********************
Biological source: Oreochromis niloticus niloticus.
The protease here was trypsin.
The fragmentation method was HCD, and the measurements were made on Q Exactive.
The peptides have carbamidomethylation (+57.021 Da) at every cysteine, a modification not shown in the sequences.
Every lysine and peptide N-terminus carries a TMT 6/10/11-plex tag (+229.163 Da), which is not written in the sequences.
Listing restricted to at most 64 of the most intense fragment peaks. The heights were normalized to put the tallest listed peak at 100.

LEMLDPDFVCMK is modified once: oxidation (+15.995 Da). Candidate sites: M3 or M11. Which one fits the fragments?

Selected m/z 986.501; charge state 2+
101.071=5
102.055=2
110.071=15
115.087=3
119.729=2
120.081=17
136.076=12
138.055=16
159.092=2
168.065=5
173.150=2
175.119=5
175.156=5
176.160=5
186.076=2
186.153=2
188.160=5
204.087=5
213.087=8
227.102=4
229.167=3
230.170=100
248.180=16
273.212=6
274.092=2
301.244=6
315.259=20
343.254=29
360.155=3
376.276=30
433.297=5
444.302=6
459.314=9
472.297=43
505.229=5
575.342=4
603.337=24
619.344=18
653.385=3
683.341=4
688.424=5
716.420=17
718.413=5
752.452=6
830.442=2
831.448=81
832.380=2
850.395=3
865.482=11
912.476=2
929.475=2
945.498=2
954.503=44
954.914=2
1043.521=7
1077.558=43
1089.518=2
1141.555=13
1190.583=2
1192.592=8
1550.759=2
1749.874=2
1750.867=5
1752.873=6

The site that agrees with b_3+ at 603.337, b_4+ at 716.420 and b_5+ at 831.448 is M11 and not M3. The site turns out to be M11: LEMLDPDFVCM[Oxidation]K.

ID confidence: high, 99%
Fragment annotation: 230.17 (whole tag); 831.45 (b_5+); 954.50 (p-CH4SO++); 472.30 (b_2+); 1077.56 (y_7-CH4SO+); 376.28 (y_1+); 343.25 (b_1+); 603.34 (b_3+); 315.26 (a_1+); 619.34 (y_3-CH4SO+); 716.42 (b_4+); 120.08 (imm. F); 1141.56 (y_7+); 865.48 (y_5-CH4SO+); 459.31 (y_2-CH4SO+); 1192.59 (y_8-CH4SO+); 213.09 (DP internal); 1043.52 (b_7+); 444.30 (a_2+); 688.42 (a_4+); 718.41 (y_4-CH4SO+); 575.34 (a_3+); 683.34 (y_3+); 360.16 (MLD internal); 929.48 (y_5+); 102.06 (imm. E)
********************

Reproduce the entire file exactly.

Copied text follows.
Biological source: Oreochromis niloticus niloticus.
The protease here was trypsin.
The fragmentation method was HCD, and the measurements were made on Q Exactive.
The peptides have carbamidomethylation (+57.021 Da) at every cysteine, a modification not shown in the sequences.
Every lysine and peptide N-terminus carries a TMT 6/10/11-plex tag (+229.163 Da), which is not written in the sequences.
Listing restricted to at most 64 of the most intense fragment peaks. The heights were normalized to put the tallest listed peak at 100.

LEMLDPDFVCMK is modified once: oxidation (+15.995 Da). Candidate sites: M3 or M11. Which one fits the fragments?

Selected m/z 986.501; charge state 2+
101.071=5
102.055=2
110.071=15
115.087=3
119.729=2
120.081=17
136.076=12
138.055=16
159.092=2
168.065=5
173.150=2
175.119=5
175.156=5
176.160=5
186.076=2
186.153=2
188.160=5
204.087=5
213.087=8
227.102=4
229.167=3
230.170=100
248.180=16
273.212=6
274.092=2
301.244=6
315.259=20
343.254=29
360.155=3
376.276=30
433.297=5
444.302=6
459.314=9
472.297=43
505.229=5
575.342=4
603.337=24
619.344=18
653.385=3
683.341=4
688.424=5
716.420=17
718.413=5
752.452=6
830.442=2
831.448=81
832.380=2
850.395=3
865.482=11
912.476=2
929.475=2
945.498=2
954.503=44
954.914=2
1043.521=7
1077.558=43
1089.518=2
1141.555=13
1190.583=2
1192.592=8
1550.759=2
1749.874=2
1750.867=5
1752.873=6

The site that agrees with b_3+ at 603.337, b_4+ at 716.420 and b_5+ at 831.448 is M11 and not M3. The site turns out to be M11: LEMLDPDFVCM[Oxidation]K.

ID confidence: high, 99%
Fragment annotation: 230.17 (whole tag); 831.45 (b_5+); 954.50 (p-CH4SO++); 472.30 (b_2+); 1077.56 (y_7-CH4SO+); 376.28 (y_1+); 343.25 (b_1+); 603.34 (b_3+); 315.26 (a_1+); 619.34 (y_3-CH4SO+); 716.42 (b_4+); 120.08 (imm. F); 1141.56 (y_7+); 865.48 (y_5-CH4SO+); 459.31 (y_2-CH4SO+); 1192.59 (y_8-CH4SO+); 213.09 (DP internal); 1043.52 (b_7+); 444.30 (a_2+); 688.42 (a_4+); 718.41 (y_4-CH4SO+); 575.34 (a_3+); 683.34 (y_3+); 360.16 (MLD internal); 929.48 (y_5+); 102.06 (imm. E)